Moving forward, the NTU and Harvard scientists will continue to probe the toxicological profile of nanocellulose to examine its safety for consumption in large amounts in further animal trials.


If you don't want to absorb fat, how about not eating the bloody stuff? I continue to concentrate on taking in nutrients in hopes that they'll nourish my body.

Quote:
To him, the most exciting aspect is that fat absorption can be curbed simply through the use of a nanoscale material made of naturally-obtained fibres derived from plants, engineered using mechanical means without any chemicals.


None of this makes it safe. Nor does "chemical" make something dangerous. The exciting thing is that this will be good for marketing.
Reply With Quote
  #4   ^
Old Fri, Aug-10-18, 06:59
Ms Arielle's Avatar
Ms Arielle Ms Arielle is offline
Senior Member
Posts: 8,240
 
Plan: atkins
Stats: 247/218/153 Female 5'8"
BF:
Progress: 31%
Location: Massachusetts
Default

You're funny!!!

The cellulose deaths-- no mention of the need for specific microbes that are needed to digest that stuff. Termites can handle it but otherwise, I can see it is a problem with out help to digest it. AND maybe the change in th gut microbes is what killed the mice-- who knows.

By the end, I didnt understand the effect of the cellulose on the joints. Can you paraphrase for me, again.
Reply With Quote
  #5   ^
Old Fri, Aug-10-18, 07:14
teaser's Avatar
teaser teaser is offline
Senior Member
Posts: 12,843
 
Plan: mostly milkfat
Stats: 190/152.4/154 Male 67inches
BF:
Progress: 104%
Location: Ontario
Default

Basically there were markers of stress in the high cellulose group, whether they were high sugar or not.

Quote:
Numerous serum metabolic biomarkers
were elevated in the LFLS diet group, including serum albumin, bilirubin, gammaglutamyltransferase,
globulins, protein, and urea nitrogen.


I don't know the exact relevance of these to osteoarthritis.

Also;

Quote:
To further characterize the metabolic effects of dietary sucrose and fat content, we also
analyzed a panel of diagnostic serum metabolic markers in blood collected at the time of death.
Upon necropsy, we observed tumor-like nodules in the liver of two LFLS animals. The presence
of nodules was associated with altered serum metabolites and synovial thickening (Fig. S1);
therefore, these samples were excluded from the final serum and synovial analyses as well as
cartilage gene and protein analyses. We did not, however, observe differences in cartilage or
osteophyte histopathology scores associated with liver nodules so these samples were included
in these outcome analysis.


When it comes down to it--this study doesn't actually show any effect of cellulose on the joints, since there's no cellulose-free control group. They're just hypothesizing based on other research that cellulose might be responsible for unexpected pathology in the control group.
Reply With Quote
  #6   ^
Old Fri, Aug-10-18, 07:20
Ms Arielle's Avatar
Ms Arielle Ms Arielle is offline
Senior Member
Posts: 8,240
 
Plan: atkins
Stats: 247/218/153 Female 5'8"
BF:
Progress: 31%
Location: Massachusetts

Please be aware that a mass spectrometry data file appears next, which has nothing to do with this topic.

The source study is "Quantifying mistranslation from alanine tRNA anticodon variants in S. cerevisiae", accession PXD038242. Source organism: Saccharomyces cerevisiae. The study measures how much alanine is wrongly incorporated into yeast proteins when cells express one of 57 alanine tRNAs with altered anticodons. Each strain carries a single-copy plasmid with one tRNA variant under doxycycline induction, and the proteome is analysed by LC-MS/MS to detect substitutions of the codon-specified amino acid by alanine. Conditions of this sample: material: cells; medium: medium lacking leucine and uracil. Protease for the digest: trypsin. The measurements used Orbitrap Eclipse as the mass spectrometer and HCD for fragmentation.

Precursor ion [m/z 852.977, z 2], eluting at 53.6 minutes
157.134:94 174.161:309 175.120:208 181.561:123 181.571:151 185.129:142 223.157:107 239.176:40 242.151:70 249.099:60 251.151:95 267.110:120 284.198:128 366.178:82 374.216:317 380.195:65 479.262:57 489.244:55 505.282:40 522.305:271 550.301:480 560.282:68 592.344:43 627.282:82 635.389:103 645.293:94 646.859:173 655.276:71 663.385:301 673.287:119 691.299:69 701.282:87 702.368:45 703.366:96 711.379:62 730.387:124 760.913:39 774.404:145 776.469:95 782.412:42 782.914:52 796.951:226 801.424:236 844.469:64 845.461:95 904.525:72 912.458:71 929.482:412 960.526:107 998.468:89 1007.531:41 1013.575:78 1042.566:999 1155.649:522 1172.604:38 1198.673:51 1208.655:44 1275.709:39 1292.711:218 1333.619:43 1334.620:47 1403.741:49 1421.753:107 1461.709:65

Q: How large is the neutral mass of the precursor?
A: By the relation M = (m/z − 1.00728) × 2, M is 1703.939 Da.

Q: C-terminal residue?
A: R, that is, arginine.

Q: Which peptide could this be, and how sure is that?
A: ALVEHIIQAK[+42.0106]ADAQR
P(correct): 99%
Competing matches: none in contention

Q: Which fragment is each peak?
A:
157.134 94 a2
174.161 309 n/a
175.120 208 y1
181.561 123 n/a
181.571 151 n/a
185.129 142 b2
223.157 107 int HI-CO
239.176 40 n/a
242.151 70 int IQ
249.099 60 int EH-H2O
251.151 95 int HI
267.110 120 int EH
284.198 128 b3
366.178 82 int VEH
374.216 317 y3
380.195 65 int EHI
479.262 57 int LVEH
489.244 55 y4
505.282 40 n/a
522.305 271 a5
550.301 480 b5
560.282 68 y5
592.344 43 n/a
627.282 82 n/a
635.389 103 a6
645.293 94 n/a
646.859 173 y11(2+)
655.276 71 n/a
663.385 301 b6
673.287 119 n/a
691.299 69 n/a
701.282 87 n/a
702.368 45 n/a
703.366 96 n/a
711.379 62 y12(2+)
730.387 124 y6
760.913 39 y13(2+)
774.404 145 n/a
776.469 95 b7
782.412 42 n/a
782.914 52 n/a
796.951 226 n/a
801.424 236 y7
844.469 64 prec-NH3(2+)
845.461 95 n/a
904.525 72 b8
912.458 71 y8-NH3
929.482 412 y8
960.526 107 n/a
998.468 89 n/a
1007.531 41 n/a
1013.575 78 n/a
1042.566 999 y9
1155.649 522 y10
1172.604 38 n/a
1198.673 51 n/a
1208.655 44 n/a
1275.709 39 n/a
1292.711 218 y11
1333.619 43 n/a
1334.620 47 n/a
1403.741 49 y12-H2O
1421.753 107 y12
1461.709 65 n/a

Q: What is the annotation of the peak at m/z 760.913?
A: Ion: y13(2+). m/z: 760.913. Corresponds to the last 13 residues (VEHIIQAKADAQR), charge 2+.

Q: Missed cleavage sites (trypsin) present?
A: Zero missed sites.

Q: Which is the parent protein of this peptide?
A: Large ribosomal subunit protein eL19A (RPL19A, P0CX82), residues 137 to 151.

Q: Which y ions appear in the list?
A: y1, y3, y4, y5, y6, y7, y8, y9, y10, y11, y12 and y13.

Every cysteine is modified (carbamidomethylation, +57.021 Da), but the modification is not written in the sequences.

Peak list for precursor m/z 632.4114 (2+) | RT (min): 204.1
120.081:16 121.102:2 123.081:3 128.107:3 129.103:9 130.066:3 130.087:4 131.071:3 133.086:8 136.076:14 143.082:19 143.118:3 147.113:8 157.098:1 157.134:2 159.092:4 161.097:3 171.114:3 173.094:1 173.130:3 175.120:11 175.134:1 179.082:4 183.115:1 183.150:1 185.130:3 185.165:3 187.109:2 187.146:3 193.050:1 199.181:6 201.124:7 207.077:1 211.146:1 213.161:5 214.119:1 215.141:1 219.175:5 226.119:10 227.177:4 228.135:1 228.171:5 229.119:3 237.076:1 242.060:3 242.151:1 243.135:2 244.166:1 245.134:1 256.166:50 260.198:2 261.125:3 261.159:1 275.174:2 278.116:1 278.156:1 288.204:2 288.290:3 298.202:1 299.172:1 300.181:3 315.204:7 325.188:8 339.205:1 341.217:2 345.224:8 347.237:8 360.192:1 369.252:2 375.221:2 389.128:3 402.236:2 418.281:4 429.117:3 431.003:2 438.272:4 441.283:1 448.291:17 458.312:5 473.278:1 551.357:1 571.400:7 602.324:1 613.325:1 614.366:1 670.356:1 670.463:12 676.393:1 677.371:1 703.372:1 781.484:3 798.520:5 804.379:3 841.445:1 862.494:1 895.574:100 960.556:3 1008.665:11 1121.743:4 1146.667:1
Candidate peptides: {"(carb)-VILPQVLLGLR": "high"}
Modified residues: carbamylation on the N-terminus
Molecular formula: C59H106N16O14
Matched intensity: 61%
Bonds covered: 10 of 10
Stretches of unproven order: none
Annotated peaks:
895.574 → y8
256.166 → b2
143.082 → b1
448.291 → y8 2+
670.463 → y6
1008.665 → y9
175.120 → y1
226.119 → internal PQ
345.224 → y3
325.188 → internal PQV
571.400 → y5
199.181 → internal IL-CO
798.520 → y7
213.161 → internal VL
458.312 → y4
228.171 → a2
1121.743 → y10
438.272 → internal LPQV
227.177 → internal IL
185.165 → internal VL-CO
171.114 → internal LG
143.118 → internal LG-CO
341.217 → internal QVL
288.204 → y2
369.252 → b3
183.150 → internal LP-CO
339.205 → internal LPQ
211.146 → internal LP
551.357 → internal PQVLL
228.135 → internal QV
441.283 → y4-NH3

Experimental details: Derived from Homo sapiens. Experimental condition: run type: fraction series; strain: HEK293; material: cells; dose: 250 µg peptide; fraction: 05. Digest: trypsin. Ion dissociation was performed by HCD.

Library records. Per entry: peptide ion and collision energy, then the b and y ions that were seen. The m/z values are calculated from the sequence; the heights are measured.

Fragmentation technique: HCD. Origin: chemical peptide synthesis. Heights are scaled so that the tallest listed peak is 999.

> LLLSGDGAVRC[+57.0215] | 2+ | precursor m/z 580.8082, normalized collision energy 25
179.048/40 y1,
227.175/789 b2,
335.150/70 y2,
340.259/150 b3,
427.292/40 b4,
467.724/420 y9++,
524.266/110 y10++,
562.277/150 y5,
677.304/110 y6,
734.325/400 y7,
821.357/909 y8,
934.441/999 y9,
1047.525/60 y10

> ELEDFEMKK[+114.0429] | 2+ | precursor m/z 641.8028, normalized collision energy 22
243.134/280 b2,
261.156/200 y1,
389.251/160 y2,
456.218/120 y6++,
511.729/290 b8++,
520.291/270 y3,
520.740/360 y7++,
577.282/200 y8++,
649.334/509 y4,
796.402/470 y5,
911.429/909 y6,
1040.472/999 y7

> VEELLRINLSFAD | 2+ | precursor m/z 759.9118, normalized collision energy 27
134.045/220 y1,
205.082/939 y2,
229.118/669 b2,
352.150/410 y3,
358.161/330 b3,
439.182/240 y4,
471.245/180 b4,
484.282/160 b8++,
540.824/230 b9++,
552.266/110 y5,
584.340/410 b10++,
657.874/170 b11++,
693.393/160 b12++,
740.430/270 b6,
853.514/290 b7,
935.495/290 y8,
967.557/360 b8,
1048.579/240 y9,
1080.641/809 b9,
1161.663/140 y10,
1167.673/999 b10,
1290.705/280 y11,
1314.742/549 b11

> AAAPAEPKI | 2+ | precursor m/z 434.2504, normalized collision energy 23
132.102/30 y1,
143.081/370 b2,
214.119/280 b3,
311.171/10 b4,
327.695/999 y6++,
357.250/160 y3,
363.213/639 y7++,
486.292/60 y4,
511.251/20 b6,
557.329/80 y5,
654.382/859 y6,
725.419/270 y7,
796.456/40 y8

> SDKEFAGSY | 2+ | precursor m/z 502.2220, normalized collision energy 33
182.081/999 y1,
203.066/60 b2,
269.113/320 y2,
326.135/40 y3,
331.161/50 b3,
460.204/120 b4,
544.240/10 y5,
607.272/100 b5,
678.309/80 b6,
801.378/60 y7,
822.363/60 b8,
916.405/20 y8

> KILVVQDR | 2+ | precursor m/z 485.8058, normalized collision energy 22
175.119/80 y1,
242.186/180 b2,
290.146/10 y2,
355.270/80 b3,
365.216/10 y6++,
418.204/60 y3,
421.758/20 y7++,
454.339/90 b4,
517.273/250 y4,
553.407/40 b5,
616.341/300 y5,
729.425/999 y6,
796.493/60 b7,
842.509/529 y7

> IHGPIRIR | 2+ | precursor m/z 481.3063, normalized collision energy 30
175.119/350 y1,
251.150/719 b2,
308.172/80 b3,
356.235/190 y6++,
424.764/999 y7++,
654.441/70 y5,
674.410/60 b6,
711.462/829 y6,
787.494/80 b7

Default

OK. GOt it.

My concern with the cellulose goes back to the effect on the GI microbes and their possibly protective effect on how they could digest the cellulose. Maybe someday that study will be done.
Reply With Quote
  #7   ^
Old Fri, Aug-10-18, 07:42
teaser's Avatar
teaser teaser is offline
Senior Member
Posts: 12,843
 
Plan: mostly milkfat
Stats: 190/152.4/154 Male 67inches
BF:
Progress: 104%
Location: Ontario
Default

In ruminants, a lot of this happens in the stomach, entirely different part of the gut. Maybe there's a reason things developed that way?

I would bet that comparable amounts of cellulose from celery would be harmless. Freeze dried vs. fresh celery might be an interesting study.

Problem is, once it's not pure cellulose, you don't know if it's that cellulose in celery is harmless (if that's the case) or if something else in the celery negates the effects.
Reply With Quote
  #8   ^
Old Fri, Aug-10-18, 08:01
Ms Arielle's Avatar
Ms Arielle Ms Arielle is offline
Senior Member
Posts: 8,240
 
Plan: atkins
Stats: 247/218/153 Female 5'8"
BF:
Progress: 31%
Location: Massachusetts
Default

All pertinent.

The ruminants have a HUGE first sac of the GI, and a seive that keps larg partiles from moving out and into the remaining GI, like the true stomache like we have.

The microbes in that vat are critical to the digestion of all kinds of fibrous material, along with rechewing their cud, lots of saliva. The right microbes in the right proportions make this work.

Monogastrics cannot process nearly so much fibrous material; limited digestion in the GI tract compared to the ruminants. Some animals like bunnies have a big cecum to act as a rumen. Our appendix is useless cecum. I dont know about mice and rats. Will need to research them.

Im not convinced cellulose is a good food choice for humans.

PS. I raise sheep, a ruminant, for ovr 30 years.

Last edited by Ms Arielle : Fri, Aug-10-18 at 08:18.
Reply With Quote
  #9   ^
Old Fri, Aug-10-18, 09:00
GRB5111's Avatar
GRB5111 GRB5111 is offline
Posts: 2,318
 
Plan: Ketogenic (LCHFKD)
Stats: 227/186/185 Male 6' 0"
BF:
Progress: 98%
Location: Herndon, VA
Default

The theory that fiber can be isolated as the cause of OA is as weak as it can get. When I stopped consuming grains, the pain in my finger joints, particularly when waking in the morning, went away. Forever. Yes, fiber is present in grains as are other toxins. It's folly to think they're on the road to isolating a single substance as the root cause. But hey, if they're funded, they'll do the study regardless of how poorly it's designed.